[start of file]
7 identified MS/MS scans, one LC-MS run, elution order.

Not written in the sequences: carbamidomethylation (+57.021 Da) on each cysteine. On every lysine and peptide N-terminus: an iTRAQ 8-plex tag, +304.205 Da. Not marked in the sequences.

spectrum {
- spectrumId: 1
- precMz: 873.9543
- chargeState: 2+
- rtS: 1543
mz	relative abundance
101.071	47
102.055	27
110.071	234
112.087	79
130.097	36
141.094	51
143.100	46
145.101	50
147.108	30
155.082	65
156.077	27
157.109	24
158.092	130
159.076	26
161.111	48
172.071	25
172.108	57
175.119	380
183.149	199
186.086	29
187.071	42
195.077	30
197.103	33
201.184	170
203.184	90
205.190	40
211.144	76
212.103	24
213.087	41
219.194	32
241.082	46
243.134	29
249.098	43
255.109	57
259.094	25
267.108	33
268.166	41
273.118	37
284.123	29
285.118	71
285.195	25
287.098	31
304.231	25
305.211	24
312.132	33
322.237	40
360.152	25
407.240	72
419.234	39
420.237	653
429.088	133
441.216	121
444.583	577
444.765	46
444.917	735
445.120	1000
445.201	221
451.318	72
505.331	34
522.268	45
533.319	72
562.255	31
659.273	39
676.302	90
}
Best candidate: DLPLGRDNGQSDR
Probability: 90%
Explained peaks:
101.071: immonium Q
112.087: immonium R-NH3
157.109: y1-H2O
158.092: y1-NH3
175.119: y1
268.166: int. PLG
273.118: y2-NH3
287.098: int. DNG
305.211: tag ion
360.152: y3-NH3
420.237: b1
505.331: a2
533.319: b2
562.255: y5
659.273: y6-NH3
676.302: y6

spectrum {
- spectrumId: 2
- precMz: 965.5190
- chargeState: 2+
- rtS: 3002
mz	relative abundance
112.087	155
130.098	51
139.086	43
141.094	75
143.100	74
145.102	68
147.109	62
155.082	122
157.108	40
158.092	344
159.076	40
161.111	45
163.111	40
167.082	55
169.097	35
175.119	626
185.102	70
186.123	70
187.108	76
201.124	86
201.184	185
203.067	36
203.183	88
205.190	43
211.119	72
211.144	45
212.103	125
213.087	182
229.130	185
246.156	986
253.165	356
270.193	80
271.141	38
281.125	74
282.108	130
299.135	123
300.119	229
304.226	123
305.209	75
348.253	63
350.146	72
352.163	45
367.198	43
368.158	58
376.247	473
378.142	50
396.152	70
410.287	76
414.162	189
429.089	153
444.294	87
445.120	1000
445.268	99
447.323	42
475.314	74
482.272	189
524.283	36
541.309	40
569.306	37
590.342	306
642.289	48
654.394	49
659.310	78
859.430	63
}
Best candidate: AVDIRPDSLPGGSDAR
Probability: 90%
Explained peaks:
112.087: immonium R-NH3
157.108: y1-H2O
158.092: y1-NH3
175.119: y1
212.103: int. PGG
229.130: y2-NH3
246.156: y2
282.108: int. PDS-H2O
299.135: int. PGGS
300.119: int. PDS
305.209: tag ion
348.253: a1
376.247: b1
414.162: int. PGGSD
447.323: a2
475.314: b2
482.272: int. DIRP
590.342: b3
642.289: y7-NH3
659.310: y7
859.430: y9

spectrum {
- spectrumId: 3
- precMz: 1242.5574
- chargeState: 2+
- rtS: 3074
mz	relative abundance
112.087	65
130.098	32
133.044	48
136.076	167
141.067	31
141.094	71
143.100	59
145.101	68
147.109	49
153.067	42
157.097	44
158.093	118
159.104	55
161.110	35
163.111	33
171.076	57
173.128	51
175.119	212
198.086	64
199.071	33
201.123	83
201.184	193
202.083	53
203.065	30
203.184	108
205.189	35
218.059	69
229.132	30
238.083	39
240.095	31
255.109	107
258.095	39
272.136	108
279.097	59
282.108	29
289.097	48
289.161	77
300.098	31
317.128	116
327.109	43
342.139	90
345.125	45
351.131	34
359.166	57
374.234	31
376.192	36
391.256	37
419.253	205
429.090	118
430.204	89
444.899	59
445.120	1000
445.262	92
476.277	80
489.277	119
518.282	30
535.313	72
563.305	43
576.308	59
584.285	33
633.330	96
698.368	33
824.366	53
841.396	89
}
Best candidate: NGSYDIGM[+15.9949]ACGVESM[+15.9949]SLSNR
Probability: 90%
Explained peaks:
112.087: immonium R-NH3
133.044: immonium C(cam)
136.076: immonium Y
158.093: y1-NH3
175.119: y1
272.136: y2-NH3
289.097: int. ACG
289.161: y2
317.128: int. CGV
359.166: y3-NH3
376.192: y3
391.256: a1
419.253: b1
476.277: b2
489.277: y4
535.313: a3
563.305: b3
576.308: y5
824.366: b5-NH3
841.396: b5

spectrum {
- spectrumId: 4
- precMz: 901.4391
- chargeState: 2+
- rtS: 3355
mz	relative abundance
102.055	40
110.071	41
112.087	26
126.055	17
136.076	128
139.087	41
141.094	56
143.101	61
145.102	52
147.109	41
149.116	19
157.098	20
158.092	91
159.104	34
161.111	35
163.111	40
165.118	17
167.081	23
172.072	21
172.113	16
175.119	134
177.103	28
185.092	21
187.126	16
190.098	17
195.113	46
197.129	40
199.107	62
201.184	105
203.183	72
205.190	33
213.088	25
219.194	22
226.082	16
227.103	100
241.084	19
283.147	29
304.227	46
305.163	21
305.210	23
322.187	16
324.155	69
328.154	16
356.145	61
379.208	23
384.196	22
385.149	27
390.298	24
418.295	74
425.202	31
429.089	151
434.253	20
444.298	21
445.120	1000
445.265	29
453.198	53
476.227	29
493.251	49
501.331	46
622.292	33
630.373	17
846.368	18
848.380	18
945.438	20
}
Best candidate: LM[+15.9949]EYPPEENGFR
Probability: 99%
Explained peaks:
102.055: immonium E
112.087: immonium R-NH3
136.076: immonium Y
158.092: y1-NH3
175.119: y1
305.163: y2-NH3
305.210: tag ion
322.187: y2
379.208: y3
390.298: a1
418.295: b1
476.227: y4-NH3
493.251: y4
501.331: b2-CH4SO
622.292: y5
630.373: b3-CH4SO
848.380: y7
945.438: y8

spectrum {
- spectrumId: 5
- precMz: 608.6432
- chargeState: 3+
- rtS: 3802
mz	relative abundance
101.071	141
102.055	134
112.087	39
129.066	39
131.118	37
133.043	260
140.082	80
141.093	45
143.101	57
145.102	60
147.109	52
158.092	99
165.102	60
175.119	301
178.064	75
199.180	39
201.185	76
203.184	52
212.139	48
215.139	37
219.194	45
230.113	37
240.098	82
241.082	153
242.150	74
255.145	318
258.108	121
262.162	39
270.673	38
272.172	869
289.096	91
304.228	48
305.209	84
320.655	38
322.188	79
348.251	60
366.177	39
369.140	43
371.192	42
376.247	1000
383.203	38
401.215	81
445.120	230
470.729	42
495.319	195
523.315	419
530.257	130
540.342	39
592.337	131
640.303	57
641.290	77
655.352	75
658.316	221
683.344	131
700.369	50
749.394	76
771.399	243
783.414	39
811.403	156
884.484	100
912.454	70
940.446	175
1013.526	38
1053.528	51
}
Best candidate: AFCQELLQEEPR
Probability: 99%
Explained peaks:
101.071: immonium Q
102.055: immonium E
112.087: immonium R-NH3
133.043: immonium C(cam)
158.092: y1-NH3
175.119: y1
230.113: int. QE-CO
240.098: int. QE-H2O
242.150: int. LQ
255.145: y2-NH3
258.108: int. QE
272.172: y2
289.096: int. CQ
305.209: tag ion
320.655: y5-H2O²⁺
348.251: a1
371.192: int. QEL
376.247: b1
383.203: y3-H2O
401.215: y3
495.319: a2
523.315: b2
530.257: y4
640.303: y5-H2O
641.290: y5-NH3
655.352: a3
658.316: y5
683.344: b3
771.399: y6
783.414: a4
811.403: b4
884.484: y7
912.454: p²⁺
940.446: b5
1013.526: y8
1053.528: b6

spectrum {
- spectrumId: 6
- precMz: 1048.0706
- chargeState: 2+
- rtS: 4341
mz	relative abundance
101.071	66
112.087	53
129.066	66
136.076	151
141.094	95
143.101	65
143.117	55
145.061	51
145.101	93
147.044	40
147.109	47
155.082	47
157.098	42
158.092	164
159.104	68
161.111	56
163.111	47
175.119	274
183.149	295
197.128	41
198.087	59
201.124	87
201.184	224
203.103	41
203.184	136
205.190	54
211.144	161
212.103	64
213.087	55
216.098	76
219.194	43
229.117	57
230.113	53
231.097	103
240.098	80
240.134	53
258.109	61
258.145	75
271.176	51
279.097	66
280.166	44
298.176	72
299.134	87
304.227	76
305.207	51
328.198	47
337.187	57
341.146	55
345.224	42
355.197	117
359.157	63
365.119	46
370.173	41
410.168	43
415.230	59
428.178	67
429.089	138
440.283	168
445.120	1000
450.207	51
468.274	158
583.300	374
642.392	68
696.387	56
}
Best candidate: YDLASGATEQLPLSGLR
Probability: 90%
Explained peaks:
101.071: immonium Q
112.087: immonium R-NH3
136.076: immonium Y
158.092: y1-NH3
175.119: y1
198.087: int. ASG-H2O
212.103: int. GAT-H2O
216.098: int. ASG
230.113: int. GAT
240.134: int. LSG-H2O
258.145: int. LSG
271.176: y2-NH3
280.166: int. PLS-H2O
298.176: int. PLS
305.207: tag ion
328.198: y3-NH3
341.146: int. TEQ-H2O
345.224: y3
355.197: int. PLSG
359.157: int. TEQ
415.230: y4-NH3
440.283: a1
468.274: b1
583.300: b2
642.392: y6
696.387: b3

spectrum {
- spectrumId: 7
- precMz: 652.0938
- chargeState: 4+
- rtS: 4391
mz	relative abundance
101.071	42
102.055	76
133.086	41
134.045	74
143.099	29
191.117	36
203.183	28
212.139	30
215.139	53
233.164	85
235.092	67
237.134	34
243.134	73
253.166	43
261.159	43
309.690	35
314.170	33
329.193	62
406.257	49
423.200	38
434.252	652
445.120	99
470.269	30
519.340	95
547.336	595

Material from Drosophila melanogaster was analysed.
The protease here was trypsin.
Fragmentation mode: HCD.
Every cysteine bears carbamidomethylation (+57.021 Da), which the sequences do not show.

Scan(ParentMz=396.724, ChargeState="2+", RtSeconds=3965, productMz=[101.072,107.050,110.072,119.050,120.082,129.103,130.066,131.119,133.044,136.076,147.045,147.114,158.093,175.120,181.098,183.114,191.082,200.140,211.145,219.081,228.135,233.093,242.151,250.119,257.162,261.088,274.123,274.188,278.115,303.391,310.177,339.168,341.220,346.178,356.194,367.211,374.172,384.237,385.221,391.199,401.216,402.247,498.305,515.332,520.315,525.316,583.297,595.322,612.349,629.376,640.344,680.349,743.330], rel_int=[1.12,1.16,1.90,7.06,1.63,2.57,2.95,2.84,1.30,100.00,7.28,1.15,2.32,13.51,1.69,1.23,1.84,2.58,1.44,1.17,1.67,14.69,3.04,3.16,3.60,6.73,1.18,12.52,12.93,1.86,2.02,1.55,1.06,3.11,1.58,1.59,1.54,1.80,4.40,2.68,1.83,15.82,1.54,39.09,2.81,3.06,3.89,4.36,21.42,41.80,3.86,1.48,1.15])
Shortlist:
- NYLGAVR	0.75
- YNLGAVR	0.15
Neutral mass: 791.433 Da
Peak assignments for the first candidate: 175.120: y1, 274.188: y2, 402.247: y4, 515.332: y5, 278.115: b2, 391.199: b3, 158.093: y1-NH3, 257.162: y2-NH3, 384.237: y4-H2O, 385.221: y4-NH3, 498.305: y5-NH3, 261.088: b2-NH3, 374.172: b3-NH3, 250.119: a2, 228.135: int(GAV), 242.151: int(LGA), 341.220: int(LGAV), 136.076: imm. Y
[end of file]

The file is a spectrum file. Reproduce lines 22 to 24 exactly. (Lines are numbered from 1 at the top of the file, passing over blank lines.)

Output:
159.076	26
161.111	48
172.071	25